Michael Morrison

Author's posts

Mar 17

Snow Days and Deep Learning

by: Ed Brantmeier Does another snow day have you troubled? How can you meet your learning objectives in your course with less face to face time? Here are a few ideas that might promote deep learning, despite the snowy reality of class cancellation: Ask students to develop a creative project that exemplifies the learning goals …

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Feb 07

In Case You Missed It… Time Management for Faculty (2/6/2014)

In Case You Missed It… is a feature of the Center for Faculty Innovation blog providing resources from our programs for faculty who were not able to attend. Although no substitute for being able to attend, we hope that this follow up is useful to you.   On Thursday, Douglas Harrison engaged faculty in a …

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Feb 03

In Case You Missed It… Reason and Wonder: Revolutions in Human Self Perceptions (1/27/2014)

In Case You Missed It… is a feature of the Center for Faculty Innovation blog providing resources from our programs for faculty who were not able to attend. Although no substitute for being able to attend, we hope that this follow up is useful to you.   Last Monday, Dave Pruett presented a scholarly talk …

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Jan 28

In Case You Missed It… JMU Year One: Teaching First Year Students (1/24/2014)

In Case You Missed It… is a feature of the Center for Faculty Innovation blog providing resources from our programs for faculty who were not able to attend. Although no substitute for being able to attend, we hope that this follow up is useful to you.   Last Friday, Jim McConnel and Kristin Sowden engaged …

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Jan 06

Nurture Your Inner Scholar

by: Ed Brantmeier Mindfulness, simply put, is about paying attention. Paying attention to the moment can have profound impact on experience and perception. Do you pay attention to your scholarship? Is it tough to find the moments to pay attention? Let’s go on an introspective journey together. Why did you become an academic? Was it …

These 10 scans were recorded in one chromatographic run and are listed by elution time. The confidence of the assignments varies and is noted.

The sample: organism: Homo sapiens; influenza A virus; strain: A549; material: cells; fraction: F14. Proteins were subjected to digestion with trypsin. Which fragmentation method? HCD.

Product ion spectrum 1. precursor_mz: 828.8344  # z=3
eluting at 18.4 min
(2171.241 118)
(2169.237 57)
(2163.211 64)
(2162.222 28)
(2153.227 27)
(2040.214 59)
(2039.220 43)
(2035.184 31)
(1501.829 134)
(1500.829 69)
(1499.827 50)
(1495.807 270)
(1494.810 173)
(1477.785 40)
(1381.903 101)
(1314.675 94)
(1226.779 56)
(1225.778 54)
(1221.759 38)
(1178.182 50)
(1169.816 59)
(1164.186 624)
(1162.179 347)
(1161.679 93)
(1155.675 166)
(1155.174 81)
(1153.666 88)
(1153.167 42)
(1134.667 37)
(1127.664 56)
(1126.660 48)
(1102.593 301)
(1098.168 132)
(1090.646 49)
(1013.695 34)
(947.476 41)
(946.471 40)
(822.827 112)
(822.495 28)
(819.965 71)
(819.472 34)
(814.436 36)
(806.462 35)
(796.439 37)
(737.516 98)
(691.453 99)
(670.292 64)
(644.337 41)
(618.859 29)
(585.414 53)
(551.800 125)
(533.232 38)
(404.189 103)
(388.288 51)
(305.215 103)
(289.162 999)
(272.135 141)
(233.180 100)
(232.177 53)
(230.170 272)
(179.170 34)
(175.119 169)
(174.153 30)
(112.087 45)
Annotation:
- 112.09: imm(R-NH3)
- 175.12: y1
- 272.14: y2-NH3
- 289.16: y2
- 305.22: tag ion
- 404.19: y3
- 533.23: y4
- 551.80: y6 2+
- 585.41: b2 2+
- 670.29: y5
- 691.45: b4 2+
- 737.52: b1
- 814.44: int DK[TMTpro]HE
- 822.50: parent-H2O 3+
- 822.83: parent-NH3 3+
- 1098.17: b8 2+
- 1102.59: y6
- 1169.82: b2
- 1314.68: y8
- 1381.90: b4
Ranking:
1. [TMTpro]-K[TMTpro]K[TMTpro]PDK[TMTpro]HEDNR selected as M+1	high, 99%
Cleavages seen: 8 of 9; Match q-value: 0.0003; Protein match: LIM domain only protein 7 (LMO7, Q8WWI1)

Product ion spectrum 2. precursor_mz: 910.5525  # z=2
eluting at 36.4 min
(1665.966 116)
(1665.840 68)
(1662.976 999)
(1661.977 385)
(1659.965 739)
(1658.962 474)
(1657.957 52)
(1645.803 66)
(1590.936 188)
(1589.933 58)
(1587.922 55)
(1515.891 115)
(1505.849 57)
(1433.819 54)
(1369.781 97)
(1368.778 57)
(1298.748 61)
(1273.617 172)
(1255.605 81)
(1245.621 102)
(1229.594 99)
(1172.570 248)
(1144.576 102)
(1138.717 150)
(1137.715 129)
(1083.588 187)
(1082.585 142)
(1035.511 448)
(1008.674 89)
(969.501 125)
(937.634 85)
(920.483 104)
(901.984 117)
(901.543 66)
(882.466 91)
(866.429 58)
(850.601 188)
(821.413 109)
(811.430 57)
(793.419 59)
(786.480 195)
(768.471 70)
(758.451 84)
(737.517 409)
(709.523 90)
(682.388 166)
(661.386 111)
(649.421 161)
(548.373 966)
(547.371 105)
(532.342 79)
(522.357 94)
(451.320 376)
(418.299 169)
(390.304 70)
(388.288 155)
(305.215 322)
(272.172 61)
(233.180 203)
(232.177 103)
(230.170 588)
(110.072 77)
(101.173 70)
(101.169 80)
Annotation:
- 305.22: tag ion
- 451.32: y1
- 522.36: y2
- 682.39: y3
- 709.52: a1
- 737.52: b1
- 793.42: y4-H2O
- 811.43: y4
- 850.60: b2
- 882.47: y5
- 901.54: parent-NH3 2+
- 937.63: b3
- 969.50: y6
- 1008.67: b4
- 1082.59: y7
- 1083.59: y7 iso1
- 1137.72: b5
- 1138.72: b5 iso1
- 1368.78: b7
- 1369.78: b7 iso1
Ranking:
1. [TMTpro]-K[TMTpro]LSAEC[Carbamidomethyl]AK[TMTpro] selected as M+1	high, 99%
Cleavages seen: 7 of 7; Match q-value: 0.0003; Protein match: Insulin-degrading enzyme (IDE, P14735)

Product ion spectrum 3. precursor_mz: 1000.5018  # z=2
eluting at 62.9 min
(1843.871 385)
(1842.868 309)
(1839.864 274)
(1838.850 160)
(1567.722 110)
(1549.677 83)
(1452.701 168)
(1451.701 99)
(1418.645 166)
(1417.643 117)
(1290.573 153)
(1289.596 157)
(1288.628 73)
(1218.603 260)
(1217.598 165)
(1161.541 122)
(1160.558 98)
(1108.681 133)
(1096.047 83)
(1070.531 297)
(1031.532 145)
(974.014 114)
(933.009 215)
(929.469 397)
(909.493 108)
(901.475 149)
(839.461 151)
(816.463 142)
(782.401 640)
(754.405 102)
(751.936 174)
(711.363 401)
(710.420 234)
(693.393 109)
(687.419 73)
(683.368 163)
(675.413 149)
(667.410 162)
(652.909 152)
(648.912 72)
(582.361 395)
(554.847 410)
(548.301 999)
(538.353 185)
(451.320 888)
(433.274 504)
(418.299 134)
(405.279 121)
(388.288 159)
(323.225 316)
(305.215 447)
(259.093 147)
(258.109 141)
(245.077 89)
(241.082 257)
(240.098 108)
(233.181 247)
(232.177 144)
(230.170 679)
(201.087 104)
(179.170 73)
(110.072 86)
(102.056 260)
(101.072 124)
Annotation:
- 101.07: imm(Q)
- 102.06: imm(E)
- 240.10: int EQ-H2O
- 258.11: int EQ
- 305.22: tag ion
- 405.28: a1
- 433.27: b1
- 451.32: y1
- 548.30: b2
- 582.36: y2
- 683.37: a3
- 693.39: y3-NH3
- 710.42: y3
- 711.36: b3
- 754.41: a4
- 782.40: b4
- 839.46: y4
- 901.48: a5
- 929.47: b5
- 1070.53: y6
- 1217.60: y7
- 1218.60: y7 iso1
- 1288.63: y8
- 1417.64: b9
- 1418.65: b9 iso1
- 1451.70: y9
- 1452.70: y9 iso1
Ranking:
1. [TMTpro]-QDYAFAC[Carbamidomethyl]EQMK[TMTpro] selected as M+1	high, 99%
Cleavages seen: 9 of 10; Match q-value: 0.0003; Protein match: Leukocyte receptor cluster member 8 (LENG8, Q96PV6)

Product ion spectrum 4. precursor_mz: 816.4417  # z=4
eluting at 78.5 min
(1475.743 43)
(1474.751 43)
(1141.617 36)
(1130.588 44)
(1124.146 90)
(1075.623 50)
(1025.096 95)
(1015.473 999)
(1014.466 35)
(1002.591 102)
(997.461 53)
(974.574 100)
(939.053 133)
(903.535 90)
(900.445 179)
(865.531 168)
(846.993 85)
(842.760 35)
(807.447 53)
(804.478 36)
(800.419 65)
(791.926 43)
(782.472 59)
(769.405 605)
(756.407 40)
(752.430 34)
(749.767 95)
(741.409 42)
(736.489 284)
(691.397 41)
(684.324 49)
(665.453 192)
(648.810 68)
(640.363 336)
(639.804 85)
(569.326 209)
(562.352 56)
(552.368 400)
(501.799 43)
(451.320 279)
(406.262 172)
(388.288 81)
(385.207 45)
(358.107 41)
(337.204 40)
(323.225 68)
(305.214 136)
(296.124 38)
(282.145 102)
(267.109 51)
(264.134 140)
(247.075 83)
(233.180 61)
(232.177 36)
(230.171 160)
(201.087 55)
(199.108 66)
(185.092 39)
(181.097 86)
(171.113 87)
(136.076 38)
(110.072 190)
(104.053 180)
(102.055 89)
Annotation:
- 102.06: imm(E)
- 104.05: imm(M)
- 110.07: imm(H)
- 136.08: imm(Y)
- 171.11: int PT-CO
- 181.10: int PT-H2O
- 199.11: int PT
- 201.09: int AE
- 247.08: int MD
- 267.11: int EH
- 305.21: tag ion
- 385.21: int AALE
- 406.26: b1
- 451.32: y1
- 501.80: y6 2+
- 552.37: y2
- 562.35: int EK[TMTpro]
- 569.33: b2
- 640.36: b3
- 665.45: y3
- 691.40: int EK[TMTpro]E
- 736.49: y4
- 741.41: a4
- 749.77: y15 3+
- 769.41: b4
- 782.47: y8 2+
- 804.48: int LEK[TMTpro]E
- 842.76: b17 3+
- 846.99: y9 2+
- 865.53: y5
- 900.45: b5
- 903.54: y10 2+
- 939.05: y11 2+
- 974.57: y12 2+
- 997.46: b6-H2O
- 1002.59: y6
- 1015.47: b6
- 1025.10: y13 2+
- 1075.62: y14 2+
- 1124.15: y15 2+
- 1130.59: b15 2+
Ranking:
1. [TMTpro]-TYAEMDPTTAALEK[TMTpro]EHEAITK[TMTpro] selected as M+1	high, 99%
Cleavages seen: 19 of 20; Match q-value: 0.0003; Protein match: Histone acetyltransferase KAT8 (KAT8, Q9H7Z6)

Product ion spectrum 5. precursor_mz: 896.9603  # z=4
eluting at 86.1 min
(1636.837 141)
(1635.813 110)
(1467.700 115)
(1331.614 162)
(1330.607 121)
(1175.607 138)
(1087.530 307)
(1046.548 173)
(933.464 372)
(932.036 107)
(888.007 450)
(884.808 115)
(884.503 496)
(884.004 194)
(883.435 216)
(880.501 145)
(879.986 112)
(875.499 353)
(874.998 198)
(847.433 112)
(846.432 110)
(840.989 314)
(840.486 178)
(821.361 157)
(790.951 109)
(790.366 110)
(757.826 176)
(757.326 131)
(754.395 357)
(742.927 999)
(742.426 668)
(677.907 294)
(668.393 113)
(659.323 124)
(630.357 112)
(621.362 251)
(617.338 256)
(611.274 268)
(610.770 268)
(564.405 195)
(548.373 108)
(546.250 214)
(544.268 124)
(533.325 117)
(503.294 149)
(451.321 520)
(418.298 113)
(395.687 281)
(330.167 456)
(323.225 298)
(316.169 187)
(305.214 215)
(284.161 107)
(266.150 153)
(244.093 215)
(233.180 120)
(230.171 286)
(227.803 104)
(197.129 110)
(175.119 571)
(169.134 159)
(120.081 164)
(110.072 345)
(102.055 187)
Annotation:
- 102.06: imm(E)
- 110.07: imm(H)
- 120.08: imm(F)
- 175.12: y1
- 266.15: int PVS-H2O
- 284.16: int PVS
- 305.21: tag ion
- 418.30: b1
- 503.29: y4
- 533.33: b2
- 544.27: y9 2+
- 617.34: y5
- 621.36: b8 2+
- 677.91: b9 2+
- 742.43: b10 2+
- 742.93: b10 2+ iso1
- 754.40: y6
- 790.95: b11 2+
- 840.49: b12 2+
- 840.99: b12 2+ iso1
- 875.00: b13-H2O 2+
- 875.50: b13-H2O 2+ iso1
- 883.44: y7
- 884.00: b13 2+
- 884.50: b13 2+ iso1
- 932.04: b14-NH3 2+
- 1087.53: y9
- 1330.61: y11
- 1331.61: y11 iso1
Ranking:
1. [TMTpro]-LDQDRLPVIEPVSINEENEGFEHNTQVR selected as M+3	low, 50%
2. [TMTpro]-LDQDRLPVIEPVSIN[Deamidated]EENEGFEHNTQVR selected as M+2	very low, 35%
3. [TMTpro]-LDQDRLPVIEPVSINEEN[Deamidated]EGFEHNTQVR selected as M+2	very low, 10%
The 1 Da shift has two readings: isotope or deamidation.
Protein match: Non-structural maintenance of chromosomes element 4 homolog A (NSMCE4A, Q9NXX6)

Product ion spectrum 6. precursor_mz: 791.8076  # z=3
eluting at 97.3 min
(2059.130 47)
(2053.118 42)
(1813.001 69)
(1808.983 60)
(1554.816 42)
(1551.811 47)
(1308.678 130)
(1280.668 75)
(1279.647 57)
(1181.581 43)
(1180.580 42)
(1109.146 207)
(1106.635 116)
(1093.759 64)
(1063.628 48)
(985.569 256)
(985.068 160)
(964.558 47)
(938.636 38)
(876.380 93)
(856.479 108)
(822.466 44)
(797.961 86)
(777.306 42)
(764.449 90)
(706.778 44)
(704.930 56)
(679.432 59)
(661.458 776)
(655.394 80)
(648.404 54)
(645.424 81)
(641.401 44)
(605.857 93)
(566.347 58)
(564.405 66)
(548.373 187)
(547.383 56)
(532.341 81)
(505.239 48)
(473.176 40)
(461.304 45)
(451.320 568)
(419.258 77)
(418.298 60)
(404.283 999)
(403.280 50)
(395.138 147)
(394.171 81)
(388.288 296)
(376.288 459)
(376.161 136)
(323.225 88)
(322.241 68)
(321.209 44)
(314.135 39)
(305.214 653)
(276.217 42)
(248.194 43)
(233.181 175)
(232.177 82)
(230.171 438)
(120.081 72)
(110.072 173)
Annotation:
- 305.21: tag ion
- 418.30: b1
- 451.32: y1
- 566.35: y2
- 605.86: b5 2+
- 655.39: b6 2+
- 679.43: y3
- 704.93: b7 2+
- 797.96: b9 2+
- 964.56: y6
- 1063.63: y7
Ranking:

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Apr 25

Gauging Student Learning Through Surveys

by: Andreas Broscheid At the end of every semester we want to – or are required to – find out how successful our classes were. Final papers, project reports, and exams are part of determining whether students achieved the goals we set for them, and student course evaluations give students the opportunity for class feedback …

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Apr 09

Two-way Streets, Mutual Understanding, and May Symposium

by: Ed Brantmeier Mutual understanding is a two-way street concept, particularly in the context of cross-cultural exchange and communication. The two-way street concept is about learning from one another in authentic, relational ways that foster perspective consciousness (Hanvey, 1976) and deepened self-awareness. It is not simply about learning about “others” — a one-way street approach. …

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Apr 02

In Their Shoes: The Flipped Classroom

by: Cara Meixner Next week’s workshop, led by an engaging panel of faculty who perform the gymnastic feat weekly – if not daily – will present participants with the unique opportunity to experience this pedagogy as if they were undergraduate or graduate students. Modeling each aspect of flipped pedagogy, the workshop facilitators have planned an …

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Mar 29

Is Any Of This Doing Any Good?

by: Elizabeth V. Berkeley A colleague (whom I respect) said to me, in response to my mention of an interest in assessment, “Americans are the only academics obsessed with assessment”. Well, as a relatively novice teacher, I want to know if what I’m doing is doing any good. Will my students be better scientists if …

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Mar 27

The Allure of the Lockdown…

by: Carol Hurney At first I wasn’t sure why so many faculty flocked to the “Bootcamp for Scholarly Writers” offered by the CFI during January and May Symposium. But now I know. I know because about 2 years ago I attended my first bootcamp/lockdown experience. Here is what I learned. I learned that sitting in …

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